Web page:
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What are the appendages of bacteria?
- Flagella external and axial filaments- provide mobility
- Fimbriae adhere to the outside enviornment.. sticks to things and provide attachments or channels
- Pili-aka sex pilus are used in the mating process called conjugation
What are the different types of flagella? 5.
- 1. Monotrichous - single flagellum at one end
- 2. Lophotrichous - small bunches emerging from the same site
- 3. Ampitrichous - flagella at both ends of cell
- 4. Peritrichous - flagella dispersed over surface of cell; slowest
- 5. Periplasmatic - flagella corkscrew shaped bacteria called spirochetes
What are cilia and fimbriae? what is the difference between the 2?
- Fimbriae - surface appendages of bacteria involved in interaction with other cells
- Cilia - appendages used for locomotion of cells
5. When bacteria transfer DNA from one bacteria to another, what appendage do they use?
Philus (pili) aka sex pilus - used in mating process called conjugation
What is common among all bacterial structures?
Cell envelope, made up of cell wall and cell membrane
What are ribosomes and what do they do?
- Ribosomes = site of protein synthesis
- 1. composed of RNA and proteins
- 2. scattered in cytoplasm or associated with RER
- 3. Larger than prokaryotic ribosomes
- 4. Function in protein synthesis
What is chemotaxis and what do you need to perform chemotaxis?
- Release of chemicals for chemotaxis to happen.
- Postivie chemotaxis = movement of a cell in the direction of a chemcial reaction
- Negative chemotaxis = movement of a cell away from a repellant (harmful compound)
What structures will protect bacteria from being eated by phagocytes?
Glyocalyces - a capsular coating that blocks mechanisms from phagocytes
What structure will prevent bacteria from bursting?
Peptidoglycan layer - repeating framework of long glycan chains
What chemicals or materials are found in bacteria cell walls?
Peptidoglycan, teicholic acid, lipteichoic acid, mycolic acid and polysaccharides
What structures will help bacteria to cause disease?
Rikkettsias - small gram negative bacteria, most are pathogens
Where is ATP made in bacteria?
- ATP synthesis occurs in cell membrane
What is the function of endospores?
- Allows bacteria to go dormant
- 1. resistance linked to high levels of calcium and dipicolinic acid
- 2. dehydrated, metabolically inactive
- 3. thick coat
- 4. longevity verges on immortality, 250 million yrs
What are some bacterial shapes? 5.
- Coccus - ball shaped
- Bacillus - cylinder shaped (longer then wide)
- Spirillum - spiral shaped cylinder
- Cocobacillus - short and plump cylinder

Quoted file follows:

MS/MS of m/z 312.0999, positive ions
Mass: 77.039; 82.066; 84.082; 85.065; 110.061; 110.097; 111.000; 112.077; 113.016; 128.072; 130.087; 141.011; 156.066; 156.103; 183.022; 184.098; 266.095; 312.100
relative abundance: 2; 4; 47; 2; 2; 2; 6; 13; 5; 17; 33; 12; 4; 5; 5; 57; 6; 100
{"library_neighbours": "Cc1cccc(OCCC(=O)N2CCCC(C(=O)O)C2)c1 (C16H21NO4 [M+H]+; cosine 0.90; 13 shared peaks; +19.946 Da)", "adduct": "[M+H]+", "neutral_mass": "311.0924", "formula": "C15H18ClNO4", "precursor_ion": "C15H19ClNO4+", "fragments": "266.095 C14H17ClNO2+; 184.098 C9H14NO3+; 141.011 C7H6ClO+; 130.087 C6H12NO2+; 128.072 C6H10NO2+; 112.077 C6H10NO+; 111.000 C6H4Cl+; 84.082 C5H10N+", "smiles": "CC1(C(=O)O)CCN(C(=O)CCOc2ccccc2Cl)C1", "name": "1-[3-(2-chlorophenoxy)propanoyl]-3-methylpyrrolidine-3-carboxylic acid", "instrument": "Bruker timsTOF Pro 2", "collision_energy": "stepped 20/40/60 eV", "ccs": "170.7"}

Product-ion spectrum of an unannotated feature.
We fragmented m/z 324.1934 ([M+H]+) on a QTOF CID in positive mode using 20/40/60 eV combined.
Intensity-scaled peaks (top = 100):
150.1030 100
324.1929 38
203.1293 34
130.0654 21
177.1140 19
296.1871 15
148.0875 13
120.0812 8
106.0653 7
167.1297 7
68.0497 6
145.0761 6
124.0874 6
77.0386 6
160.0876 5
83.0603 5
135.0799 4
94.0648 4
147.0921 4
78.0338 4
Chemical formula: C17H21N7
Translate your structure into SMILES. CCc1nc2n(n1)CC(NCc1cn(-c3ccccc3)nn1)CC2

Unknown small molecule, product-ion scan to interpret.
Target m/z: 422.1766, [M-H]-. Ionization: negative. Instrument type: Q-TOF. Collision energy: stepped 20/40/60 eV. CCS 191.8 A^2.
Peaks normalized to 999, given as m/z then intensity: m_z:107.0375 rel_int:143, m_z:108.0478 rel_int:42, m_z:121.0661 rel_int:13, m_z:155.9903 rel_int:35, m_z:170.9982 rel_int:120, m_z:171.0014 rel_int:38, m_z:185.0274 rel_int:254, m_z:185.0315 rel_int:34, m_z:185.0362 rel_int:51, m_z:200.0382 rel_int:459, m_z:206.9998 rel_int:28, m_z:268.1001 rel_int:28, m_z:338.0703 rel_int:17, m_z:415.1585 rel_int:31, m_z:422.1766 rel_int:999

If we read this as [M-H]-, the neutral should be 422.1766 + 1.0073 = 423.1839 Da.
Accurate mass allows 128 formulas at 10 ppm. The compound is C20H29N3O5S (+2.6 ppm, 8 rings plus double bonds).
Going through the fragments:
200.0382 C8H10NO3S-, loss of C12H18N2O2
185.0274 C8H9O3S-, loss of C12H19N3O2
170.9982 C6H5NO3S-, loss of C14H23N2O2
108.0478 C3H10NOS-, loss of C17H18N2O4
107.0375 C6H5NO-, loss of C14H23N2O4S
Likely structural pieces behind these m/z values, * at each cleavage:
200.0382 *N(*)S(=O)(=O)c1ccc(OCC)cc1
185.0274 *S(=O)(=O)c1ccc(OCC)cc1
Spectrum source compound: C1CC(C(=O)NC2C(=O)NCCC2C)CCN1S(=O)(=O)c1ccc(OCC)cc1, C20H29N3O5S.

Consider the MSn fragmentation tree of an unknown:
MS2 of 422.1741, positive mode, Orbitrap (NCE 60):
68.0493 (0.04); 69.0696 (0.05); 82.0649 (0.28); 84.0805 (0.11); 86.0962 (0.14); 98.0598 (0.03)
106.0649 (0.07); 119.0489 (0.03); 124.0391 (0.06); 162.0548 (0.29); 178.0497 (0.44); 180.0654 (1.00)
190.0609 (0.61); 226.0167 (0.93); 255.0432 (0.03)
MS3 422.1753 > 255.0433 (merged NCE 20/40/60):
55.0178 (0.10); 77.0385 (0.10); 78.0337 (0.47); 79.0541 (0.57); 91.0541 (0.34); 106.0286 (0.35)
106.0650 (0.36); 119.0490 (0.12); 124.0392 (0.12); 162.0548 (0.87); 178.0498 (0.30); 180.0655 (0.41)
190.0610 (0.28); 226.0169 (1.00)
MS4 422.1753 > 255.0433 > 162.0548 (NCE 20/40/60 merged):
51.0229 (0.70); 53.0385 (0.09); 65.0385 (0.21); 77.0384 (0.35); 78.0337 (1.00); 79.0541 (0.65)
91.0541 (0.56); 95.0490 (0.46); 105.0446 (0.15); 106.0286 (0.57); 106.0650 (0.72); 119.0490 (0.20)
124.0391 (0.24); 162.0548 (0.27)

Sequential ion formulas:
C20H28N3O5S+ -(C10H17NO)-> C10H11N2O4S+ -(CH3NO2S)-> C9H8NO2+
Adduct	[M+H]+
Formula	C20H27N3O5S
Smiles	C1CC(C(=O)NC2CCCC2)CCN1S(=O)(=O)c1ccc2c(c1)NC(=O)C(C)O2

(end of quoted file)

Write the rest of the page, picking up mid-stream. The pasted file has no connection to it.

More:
- Vibro - gently curved cylinder shaped
What are examples of protists?
- Trypanosoma brucei
- slime mold
- giant kelp
What microbes dont normally have cell walls?
Mycoplasmas they have sterol that resists lyses. This bacteria causes pneumonia
What would we find in eukaryotes that we wouldnt find in prokaryotes?
Nucleous and organelles
What is the structure of mitochondria?
- 1. function in energy production
- 2. consist of an outer membrane and an inner membrane with folds called, cristae
- 3. cristae hold the enzymes and electron carriers of aerobic respiration
- 4. divide independtly of cell
- 5. contain DNA and prokaryotic ribosomes
What can we find in algae that we cant find in protozoa?
Algae have chloroplasts
What is a cytoskeleton?
Consists of microfilaments and microtubules, maintains the shape of cells and produces movement of cytoplasm within the cell, movement of chromosomes at the cell division
What term describes how fungi can grow as either a mold or yeast?
Dimorphic - fungi reacts to rising change of temperature
What is the active feeding stage of protozoa?
Trophozoite - motile feeding stage
What are some general examples of parasitic worms?
- tape worms
What are some general characteristics about parasitic worms?
Usually large enough to be seen by the naked eye, infective abilites
What are the reproductive lifecycles of parasitic worms?
- Fertilized egg, larvae, and adult stage.
- In the adult statge for continued survival as a species it must complete the life cycle by transmitting an infective form, usually an egg or larvae to the body of another host
What do viruses contain?
Caspids or shell that surrounds the nucleic acids that is called neuclocaspid or naked virus. Some animal viruses are enveloped , that is they have an additional covering over the caspid.
What are the general properties/characteristics of viruses?
- Viral components: caspids, nucleic acids and envelopes
- Viruses bear no resemblance to cells - lack protein - sythnesizing machinery
- Viruses contain only the parts needed to invade and control a host cell
What are some hosts or target of viruses?
Viruses parasitize all types of cells including bacteria, algae, fungi, protozoa, animals and plants. Only limited by host range by specifically of absorption of virus to host.
What is nucleic acid type in viruses?
either DNA or RNA but NEVER both
What is the structure/function for viruses that attack bacteria?
Temperate phages - DNA undergo absorption and penetration into the bacterial hosts but are not released immediately
Major steps for viral replication from beginning to end?
Absorption, penetration, uncoating, synthesis, assembly and release
Steps of viral replication compared to bacterial viruses VS animal viruses.. what step is missing?
No uncoating of nucleic acid
DNA/RNA viruses, where do they normally copy themselves?
- DNA = replicated in host cells nucleaus
- RNA = replicated in cytoplasm
How do you treat viral diseases?
- Antiviral drugs, target host cells block the viral replication - disrupts the virus cycle.
- main problem is bad side effects
Infectious protein particles, what are they called?
- Prions - misfolded proteins, contain no nucleic acid
- Cause transmissable spongiform encephalopathies - fatal neurodegenrative diseases